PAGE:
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«The Effects of Macroeconomics Shocks on Exchange Rate and Trade Balances in Korea* Batbayar Buyangerel  Won Joong Kim This study ...»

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Korea and the World Economy, Vol. 14, No.1 (April 2013) 91-119

The Effects of Macroeconomics Shocks on Exchange Rate

and Trade Balances in Korea*

Batbayar Buyangerel  Won Joong Kim

This study analyzes the effects of various macroeconomic shocks

on exchange rate and trade balance in South Korea using a structural

vector error correction (SVEC) model. Conventional theories such as

exchange rate overshooting and J-curve effects are re-examined by

allowing for the endogeneity among relevant macroeconomic variables. The study identifies the structural relationship among different macroeconomic variables by imposing the short-run and the longrun identifying restrictions based on the various macroeconomic theories.

The impulse responses analysis results conform to our expectations.

An interest rate shock (or contractionary monetary policy shock) causes exchange rate (KRW/foreign) to fall (or Korean Won to appreciate) and trade balance to worsen. Money supply shocks lead to a depreciation of Korean Won and an improvement of trade balance.

Price level shocks cause Korean Won to depreciate and trade balance to improve. The output shocks lead to an appreciation of Korean Won, worsening the trade balance. In addition, the exchange rate depreciation shock of Korean Won leads to an improvement in trade balance. The results show that exchange rate overshooting is found only from its own exchange rate shock. We find no evidence of Jcurve effect. Instead, we find that the exchange rate shock causes an instant and small improvement in the trade balance and the magnitude of improvement in trade balance gets bigger in the long run.

JEL Classification: E52, F31, F4 Keywords: exchange rate overshooting, trade balance, J-curve effects, structural vector error-correction (SVEC) model, impulse response, variance decomposition * Received August 30, 2012. Revised October 3, 2012. Accepted March 5, 2013.



Graduate student, Department of Economics, Kangwon National University, Korea, E-mail:

buyanaamongolia@gmail.com  Author for correspondence, Associate Professor, Department of Economics, Konkuk University, Korea, E-mail: wjkim72@konkuk.ac.kr Batbayar Buyangerel  Won Joong Kim

1. INTRODUCTION In 1973, a largely flexible, market-based pricing mechanism for currencies was introduced due to the breakdown of exchange rate controls imposed by the Bretton-Woods System. Since then, many researchers have investigated on topics related to the effects of macroeconomics shocks on exchange rate and trade balances. They have come up with different results, given the different coverage of countries, periods and different econometric methods.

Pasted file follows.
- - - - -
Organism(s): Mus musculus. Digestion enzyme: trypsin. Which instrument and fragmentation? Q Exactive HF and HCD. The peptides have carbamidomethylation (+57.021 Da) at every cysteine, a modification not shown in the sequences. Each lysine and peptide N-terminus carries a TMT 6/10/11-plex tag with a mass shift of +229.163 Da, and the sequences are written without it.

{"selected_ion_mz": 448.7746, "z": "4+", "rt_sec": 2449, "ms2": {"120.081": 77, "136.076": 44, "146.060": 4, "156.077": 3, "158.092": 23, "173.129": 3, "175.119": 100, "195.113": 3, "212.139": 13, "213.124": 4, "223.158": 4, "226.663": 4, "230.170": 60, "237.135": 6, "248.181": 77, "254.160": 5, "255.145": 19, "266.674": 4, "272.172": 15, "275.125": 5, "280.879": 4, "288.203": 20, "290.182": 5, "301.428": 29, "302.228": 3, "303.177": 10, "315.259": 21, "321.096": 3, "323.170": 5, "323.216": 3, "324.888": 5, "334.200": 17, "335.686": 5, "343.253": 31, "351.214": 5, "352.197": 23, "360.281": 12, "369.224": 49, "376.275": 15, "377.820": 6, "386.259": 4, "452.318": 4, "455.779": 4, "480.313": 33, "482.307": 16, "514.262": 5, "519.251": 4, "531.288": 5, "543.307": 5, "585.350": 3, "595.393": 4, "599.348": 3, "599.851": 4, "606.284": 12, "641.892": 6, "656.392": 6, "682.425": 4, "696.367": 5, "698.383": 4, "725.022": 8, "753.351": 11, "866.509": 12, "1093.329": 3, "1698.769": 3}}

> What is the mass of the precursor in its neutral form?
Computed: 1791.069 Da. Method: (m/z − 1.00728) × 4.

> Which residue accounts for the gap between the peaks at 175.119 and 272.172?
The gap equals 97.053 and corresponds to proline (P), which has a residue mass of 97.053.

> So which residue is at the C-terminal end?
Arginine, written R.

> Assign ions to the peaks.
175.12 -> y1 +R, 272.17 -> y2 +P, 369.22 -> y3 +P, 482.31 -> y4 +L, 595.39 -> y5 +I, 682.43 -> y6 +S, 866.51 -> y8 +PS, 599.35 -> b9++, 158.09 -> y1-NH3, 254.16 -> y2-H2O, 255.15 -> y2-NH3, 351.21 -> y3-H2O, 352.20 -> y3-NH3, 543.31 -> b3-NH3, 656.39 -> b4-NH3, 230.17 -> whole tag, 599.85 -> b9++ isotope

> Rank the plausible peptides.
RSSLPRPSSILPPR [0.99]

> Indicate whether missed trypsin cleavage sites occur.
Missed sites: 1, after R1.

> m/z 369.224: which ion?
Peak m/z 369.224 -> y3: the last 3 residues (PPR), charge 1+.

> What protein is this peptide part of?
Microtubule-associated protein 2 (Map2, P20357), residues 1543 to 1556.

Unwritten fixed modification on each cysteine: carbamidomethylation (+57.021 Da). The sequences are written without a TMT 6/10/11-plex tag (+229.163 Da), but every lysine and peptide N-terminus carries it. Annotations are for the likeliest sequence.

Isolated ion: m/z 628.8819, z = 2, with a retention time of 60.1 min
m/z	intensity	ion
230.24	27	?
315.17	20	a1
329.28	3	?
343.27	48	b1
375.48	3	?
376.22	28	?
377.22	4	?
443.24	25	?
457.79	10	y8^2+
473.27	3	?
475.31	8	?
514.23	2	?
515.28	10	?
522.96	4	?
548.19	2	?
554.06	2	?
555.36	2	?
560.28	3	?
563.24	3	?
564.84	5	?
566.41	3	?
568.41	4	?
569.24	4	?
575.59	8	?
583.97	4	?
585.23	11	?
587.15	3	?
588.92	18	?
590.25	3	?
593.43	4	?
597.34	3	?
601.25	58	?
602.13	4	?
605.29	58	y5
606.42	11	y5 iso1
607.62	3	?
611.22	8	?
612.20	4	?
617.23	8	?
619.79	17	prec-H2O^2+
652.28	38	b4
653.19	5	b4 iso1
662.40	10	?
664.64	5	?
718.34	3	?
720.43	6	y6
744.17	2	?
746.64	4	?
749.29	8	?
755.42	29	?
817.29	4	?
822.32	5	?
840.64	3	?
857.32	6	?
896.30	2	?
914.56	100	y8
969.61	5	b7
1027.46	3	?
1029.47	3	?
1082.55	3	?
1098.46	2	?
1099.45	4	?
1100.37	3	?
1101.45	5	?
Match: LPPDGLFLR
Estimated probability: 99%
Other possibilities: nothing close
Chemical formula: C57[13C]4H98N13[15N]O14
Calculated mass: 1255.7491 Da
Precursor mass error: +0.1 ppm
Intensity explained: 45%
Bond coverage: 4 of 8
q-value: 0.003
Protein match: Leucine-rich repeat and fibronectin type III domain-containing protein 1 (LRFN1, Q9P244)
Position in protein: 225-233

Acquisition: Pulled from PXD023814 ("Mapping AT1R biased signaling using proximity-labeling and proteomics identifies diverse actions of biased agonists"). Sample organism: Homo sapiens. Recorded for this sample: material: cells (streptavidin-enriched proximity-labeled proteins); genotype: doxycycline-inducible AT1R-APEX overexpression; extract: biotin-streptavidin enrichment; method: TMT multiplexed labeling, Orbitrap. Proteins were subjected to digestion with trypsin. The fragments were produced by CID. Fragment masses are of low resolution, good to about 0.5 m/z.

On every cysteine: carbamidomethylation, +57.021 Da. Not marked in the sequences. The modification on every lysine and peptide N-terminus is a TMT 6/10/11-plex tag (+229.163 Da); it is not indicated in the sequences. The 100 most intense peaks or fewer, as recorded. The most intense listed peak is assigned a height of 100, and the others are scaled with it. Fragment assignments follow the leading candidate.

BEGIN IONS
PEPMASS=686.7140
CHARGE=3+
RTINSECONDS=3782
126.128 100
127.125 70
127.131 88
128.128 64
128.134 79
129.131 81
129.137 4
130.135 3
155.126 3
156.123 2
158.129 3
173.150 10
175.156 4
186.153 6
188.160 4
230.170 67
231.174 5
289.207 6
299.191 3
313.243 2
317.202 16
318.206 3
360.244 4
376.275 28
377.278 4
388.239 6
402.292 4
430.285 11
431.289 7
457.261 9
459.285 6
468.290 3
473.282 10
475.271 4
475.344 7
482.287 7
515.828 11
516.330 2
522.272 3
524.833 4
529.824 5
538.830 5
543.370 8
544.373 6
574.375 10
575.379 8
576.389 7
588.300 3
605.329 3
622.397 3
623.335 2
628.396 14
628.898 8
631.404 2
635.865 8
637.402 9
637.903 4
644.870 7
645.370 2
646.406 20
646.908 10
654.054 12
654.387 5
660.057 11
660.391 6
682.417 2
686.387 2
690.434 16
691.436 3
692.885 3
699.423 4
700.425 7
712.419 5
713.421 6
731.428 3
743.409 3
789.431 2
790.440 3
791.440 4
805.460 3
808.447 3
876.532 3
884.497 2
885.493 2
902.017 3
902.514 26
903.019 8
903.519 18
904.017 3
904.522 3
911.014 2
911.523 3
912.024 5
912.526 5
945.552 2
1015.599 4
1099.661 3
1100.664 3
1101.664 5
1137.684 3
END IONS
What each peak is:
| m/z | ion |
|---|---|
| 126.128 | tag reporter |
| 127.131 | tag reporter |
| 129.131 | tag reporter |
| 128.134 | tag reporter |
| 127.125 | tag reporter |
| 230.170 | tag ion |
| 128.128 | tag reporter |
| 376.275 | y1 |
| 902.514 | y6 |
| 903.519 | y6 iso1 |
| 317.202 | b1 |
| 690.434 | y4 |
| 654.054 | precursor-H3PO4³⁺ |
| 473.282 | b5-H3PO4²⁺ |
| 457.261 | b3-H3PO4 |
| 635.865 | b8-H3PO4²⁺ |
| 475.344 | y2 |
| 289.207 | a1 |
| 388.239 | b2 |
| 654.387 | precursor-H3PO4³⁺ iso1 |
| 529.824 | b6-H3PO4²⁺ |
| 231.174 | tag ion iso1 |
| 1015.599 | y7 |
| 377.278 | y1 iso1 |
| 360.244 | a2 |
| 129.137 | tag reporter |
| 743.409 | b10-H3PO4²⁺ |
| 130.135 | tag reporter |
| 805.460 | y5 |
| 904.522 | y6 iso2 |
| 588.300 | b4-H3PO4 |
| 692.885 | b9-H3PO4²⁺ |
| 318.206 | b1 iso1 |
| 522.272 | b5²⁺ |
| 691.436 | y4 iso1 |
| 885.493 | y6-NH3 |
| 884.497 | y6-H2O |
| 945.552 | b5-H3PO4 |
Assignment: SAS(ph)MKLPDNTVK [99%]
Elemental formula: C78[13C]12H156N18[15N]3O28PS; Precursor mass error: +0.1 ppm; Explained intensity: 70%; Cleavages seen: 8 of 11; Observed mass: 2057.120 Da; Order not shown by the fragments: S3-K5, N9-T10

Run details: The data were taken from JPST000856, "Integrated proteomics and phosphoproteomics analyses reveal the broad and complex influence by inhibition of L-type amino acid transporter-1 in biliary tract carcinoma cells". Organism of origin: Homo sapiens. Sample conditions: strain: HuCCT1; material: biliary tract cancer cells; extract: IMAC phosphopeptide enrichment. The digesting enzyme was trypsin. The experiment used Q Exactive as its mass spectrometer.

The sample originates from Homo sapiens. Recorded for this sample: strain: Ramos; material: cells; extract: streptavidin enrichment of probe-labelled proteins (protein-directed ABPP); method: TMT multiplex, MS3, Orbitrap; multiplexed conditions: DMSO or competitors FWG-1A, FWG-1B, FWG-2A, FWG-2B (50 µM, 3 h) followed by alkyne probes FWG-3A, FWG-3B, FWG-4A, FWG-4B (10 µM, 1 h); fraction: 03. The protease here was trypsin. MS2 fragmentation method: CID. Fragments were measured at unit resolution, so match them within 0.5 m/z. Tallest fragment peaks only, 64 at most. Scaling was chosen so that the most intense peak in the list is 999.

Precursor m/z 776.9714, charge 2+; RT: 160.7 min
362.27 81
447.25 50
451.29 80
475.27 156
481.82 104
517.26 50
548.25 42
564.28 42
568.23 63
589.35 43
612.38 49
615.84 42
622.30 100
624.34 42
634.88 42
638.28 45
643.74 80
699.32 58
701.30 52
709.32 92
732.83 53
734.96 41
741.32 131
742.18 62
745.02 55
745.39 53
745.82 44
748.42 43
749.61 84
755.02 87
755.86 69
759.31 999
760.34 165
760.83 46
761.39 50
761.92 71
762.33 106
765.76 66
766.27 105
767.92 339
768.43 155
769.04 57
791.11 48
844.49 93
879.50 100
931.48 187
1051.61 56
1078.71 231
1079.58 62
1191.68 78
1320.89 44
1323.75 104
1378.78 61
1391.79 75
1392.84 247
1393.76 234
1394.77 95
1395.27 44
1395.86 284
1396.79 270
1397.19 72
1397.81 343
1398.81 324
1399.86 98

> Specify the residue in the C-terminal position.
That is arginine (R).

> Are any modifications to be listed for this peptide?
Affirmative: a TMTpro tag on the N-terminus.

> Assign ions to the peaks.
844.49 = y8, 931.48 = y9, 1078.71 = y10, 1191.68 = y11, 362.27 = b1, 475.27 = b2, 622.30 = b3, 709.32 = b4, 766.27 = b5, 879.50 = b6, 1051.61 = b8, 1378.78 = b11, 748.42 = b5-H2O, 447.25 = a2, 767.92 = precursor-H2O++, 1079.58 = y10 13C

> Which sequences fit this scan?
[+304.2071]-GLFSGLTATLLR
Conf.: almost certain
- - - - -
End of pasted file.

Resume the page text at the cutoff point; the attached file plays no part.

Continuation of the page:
A classical explanation of exchange rate overshooting comes from price rigidity. According to the model, when a change in monetary policy occurs, the market will adjust to a new equilibrium between prices and quantities.

Initially, because of the “stickiness” of prices of goods, the new short run equilibrium level will first be achieved through shifts in financial market prices. Then, gradually, as prices of goods “unstick” and shift to the new equilibrium, the foreign exchange market continuously re-prices, approaching its new long-term equilibrium level. Only after this process has run its course will a new long-run equilibrium be attained in the domestic money market, the currency exchange market, and the goods market. As a result, the foreign exchange market will initially overreact to a monetary change, achieving new short run equilibrium. Over time, goods prices will eventually respond, allowing the foreign exchange market to dissipate its overreaction, and the economy to reach the new long run equilibrium in all markets. So the main focus of the exchange rate overshooting was on the effect of monetary policy on exchange rate.

J-curve effects state that a country’s current account worsens immediately after real currency depreciation of domestic currency and improves with some lags. The theoretical basis of the J-curve effect comes in part from Alfred Marshall and Abba Lerner, whose “Marshall-Lerner Condition” states that if initially the balance of trade is zero, and if supply elasticities are infinite, then the absolute values of export and import demand elasticities have to be at least large enough to add up to unity to have an exchange rate devaluation bring about the surplus in balance of payments. This theory can The Effects of Macroeconomics Shocks on Exchange Rate and Trade Balances in Korea 93 be proven by looking at the changes in elasticity over time. In the short run, elasticities are small, making the Marshall-Lerner Condition less likely to be satisfied. However, as time goes by, elasticities become larger, ultimately crossing the threshold point described by Marshall and Lerner, thus creating the condition for an improvement in the balance of payment.